Ombudsman finds DENR exec liable for Canada garbage shipment


Posted at Jun 29 2018 03:47 PM

MANILA - The Office of the Ombudsman on Friday said it has found probable cause to charge an executive of the Department of Environment and Natural Resources (DENR) over the shipment of garbage from Canada to the Philippines five years ago.

Environment Undersecretary Juan Miguel Cuna could be held liable for the violation of the anti-graft law for allegedly mishandling the shipment of container vans filled with rotting garbage from Canada in 2013, the Ombudsman said Friday.

The Ombudsman said an investigation showed that Canadian-based company Chronic Plastics exported several shipments of container vans declared as plastic scrap materials only to be found later that these were filled with garbage.

The shipment also did not secure import entries.

The DENR's Environmental Management Bureau (EMB), according to the Ombudsman, also found that the garbage could no longer be recycled and was later declared illegal due to lack of importation clearance.

The Ombudsman found that Cuna issued a Registry Certificate for the Importation of Recyclable Materials Containing Hazardous Substances dated June 19, 2013 despite the lack of details in the Importer’s Registry Sheet.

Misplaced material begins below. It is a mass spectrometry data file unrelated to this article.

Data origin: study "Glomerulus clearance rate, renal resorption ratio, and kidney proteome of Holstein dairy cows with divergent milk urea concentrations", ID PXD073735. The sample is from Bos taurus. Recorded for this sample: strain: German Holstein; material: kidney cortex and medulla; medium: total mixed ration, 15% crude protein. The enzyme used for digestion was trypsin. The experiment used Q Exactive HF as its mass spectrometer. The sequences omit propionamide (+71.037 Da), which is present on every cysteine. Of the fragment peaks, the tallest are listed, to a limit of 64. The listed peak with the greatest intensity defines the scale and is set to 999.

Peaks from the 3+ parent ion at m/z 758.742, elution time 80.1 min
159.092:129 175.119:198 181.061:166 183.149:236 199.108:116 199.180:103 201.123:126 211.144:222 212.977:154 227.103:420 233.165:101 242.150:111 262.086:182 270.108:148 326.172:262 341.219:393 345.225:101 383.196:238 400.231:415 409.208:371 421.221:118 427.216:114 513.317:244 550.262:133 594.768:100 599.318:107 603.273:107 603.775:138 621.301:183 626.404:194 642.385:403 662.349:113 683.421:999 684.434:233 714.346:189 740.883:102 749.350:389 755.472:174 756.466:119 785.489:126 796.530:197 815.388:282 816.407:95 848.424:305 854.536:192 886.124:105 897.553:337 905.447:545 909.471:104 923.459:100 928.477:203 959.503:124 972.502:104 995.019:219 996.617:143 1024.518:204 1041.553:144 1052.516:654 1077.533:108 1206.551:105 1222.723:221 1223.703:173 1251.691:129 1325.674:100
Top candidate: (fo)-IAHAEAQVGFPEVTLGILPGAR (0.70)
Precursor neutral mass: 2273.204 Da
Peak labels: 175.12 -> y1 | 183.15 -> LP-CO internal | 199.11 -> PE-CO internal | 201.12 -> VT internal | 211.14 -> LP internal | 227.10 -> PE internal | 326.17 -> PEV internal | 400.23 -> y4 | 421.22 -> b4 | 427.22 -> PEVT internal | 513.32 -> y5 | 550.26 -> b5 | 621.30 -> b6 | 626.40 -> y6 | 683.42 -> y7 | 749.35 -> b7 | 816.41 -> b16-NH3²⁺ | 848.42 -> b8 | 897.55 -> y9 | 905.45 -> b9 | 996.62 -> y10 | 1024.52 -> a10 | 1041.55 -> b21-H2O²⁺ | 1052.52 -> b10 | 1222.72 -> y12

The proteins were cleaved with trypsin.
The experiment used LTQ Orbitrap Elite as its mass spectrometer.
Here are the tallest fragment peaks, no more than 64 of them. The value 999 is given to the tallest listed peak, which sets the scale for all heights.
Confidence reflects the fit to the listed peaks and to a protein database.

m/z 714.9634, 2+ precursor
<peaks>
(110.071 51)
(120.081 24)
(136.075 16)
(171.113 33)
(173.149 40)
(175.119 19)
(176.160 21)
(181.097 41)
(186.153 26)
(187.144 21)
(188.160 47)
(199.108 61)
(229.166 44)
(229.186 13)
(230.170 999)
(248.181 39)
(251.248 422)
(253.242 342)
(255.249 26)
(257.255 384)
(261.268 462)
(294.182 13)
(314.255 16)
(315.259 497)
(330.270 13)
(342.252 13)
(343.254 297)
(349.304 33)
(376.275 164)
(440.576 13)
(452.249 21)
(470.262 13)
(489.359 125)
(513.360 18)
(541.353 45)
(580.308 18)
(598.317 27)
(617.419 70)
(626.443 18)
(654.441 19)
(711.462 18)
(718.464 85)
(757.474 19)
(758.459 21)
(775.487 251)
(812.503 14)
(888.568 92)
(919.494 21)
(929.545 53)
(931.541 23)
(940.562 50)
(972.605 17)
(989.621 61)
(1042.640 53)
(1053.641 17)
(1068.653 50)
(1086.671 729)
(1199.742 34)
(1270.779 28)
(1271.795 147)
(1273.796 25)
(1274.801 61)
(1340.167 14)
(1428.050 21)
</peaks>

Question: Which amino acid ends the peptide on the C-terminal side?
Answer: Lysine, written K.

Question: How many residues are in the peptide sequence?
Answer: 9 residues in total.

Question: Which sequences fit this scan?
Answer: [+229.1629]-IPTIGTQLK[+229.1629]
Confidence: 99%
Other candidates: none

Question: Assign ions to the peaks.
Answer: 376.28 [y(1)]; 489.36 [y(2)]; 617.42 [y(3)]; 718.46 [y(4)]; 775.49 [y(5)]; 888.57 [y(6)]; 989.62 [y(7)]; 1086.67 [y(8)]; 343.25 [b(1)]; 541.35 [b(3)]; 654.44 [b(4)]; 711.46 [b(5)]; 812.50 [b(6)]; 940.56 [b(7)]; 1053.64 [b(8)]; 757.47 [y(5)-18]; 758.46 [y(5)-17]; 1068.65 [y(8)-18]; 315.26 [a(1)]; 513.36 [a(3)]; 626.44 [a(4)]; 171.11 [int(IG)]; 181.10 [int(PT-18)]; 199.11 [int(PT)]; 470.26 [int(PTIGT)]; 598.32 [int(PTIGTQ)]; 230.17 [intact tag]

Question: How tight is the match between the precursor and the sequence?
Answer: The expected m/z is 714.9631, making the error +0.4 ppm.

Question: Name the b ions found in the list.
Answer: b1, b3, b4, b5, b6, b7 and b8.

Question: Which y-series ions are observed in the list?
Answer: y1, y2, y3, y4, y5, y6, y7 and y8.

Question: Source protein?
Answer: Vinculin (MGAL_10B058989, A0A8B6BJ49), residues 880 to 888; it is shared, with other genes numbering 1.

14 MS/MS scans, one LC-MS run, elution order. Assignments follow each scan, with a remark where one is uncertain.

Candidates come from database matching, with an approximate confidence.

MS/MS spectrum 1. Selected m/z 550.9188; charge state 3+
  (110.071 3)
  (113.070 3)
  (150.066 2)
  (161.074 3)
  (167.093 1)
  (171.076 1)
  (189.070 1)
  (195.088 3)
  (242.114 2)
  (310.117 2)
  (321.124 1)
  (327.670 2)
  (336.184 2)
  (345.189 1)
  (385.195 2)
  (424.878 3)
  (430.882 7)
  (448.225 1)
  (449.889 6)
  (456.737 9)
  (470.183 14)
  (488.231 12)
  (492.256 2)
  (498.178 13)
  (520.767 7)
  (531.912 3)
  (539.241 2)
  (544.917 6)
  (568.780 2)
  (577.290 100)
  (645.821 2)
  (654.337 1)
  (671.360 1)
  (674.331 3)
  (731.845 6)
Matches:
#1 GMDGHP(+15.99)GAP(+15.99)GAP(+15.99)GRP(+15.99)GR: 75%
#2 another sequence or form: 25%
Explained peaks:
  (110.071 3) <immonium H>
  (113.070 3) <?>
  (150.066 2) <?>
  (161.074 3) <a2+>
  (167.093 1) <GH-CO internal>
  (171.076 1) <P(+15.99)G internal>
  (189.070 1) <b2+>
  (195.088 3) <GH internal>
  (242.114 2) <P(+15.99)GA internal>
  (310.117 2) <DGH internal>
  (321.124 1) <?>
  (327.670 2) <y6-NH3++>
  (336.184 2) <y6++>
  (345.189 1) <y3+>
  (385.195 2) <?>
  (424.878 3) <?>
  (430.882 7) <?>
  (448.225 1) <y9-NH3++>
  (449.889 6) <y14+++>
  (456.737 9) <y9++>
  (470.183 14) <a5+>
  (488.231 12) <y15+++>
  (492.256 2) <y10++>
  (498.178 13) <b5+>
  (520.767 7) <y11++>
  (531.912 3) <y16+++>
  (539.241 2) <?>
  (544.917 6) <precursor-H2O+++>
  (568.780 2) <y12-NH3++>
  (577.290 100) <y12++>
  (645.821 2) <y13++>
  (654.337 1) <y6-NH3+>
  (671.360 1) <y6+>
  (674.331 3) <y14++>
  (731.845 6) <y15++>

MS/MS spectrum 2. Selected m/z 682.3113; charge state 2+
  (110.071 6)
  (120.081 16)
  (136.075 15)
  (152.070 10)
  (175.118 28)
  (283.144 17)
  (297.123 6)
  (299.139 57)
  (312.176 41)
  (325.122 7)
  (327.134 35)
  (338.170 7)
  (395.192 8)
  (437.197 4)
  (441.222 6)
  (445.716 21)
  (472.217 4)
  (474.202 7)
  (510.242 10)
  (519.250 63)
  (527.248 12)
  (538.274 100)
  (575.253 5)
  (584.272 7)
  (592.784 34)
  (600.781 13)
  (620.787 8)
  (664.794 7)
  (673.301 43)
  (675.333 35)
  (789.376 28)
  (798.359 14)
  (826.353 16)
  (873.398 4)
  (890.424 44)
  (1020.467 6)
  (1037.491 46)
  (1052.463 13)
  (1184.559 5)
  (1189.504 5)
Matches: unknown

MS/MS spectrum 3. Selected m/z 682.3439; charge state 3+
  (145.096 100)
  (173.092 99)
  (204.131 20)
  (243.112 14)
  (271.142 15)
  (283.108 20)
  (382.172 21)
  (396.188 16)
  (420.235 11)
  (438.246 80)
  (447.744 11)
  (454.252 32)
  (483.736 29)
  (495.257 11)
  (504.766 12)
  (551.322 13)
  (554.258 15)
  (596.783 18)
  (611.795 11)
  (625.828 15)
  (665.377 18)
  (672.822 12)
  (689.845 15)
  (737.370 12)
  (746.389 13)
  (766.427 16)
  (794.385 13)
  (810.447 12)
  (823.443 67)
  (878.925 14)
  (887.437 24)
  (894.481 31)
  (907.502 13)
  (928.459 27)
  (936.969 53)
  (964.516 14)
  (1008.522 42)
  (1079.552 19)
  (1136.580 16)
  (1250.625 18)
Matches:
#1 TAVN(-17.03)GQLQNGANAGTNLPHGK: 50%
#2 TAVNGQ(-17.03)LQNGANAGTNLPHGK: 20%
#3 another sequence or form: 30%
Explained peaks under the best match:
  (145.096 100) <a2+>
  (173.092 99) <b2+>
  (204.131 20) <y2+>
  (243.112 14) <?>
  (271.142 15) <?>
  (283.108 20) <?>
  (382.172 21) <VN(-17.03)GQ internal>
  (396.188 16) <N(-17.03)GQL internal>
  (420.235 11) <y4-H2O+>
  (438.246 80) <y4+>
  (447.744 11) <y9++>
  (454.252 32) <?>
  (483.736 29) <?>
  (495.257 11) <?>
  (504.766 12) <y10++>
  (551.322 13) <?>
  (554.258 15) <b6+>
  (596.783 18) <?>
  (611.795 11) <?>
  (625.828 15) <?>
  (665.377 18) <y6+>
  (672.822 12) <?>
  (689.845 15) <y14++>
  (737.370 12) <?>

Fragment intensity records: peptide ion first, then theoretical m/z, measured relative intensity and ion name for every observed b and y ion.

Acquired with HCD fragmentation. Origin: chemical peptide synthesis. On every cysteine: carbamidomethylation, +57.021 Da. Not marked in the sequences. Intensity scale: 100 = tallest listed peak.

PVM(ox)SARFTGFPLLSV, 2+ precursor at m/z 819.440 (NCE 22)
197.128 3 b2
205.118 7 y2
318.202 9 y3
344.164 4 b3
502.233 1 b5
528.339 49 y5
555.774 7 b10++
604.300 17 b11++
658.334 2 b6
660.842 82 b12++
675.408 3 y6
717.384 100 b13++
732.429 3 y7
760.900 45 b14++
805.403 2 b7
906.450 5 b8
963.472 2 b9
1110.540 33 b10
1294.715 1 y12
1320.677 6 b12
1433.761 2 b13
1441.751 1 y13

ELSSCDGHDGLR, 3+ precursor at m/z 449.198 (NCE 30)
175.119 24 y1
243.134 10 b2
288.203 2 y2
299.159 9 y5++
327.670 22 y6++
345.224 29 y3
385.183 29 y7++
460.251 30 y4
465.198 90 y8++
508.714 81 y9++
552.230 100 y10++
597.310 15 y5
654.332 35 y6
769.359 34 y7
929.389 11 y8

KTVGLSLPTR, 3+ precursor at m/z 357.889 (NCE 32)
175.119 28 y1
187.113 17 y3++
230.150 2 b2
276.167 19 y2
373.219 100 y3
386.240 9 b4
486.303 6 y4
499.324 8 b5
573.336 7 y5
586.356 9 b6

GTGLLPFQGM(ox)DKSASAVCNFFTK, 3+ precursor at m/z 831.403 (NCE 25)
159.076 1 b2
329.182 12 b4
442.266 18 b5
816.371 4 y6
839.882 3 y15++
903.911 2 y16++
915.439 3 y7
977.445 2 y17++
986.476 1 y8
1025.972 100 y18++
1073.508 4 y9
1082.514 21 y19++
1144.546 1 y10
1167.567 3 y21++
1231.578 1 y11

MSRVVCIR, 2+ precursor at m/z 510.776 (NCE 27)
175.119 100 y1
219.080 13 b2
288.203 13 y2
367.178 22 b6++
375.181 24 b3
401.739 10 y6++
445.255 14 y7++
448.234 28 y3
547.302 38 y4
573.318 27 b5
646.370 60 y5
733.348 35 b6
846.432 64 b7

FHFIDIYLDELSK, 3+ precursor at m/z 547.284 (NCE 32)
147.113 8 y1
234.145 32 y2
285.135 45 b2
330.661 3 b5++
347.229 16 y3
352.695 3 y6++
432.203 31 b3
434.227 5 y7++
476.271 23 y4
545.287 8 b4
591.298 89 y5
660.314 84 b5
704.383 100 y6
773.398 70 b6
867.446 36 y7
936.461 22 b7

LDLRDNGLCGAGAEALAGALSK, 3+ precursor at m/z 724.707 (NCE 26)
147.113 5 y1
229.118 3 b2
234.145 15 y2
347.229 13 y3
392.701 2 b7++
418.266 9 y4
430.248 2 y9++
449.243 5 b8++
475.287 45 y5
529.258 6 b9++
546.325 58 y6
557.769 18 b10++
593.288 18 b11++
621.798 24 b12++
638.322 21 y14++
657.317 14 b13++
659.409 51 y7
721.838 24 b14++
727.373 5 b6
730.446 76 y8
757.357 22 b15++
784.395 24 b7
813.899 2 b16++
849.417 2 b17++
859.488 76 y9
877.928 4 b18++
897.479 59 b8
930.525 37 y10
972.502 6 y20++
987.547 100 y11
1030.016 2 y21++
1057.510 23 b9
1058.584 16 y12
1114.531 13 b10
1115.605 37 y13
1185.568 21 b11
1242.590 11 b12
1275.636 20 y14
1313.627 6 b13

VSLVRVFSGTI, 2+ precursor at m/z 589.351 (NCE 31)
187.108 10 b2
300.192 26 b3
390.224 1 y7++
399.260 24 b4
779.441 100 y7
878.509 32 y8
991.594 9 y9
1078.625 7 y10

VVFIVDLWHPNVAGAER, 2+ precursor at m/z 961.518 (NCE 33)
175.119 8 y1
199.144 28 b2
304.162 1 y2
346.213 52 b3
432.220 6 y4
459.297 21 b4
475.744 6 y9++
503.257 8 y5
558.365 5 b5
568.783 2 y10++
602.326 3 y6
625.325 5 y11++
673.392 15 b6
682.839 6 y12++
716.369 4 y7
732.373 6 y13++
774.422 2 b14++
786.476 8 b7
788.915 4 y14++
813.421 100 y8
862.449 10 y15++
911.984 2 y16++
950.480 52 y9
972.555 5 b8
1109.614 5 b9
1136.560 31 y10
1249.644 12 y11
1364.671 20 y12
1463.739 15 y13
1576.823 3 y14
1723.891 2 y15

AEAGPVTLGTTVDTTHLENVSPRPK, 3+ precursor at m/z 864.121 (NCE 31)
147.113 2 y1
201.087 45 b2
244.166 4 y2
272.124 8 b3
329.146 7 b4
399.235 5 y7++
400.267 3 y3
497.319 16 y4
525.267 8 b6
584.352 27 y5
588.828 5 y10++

Cuna also issued six importation clearances to the Canadian firm despite an existing notice of violation against the company, the Ombudsman said.

The Ombudsman said Cuna is also guilty of simple misconduct and was ordered suspended for three months without pay.

It can be recalled that Canadian Prime Minister Justin Trudeau last year said he had committed to President Rodrigo Duterte that Canada was working to resolve the garbage problem.

"...I am happy to commit to you all now that Canada is very much engaged in finding a solution on that," he said during his visit to Manila in November.

Chronic Plastics is already facing charges for violation of Republic Act 9003 or the Ecological Solid Waste Management Act and the 1995 Basel Convention on the Transboundary Movement of Hazardous Wastes and Disposal. 

The international convention, to which both Canada and the Philippines are signatories, provides that “the exporting country must take back the waste materials if the receiving country refuses to accept them.”

Canadian officials earlier said there was no violation of the Basel Convention as the shipment do not contain hazardous waste.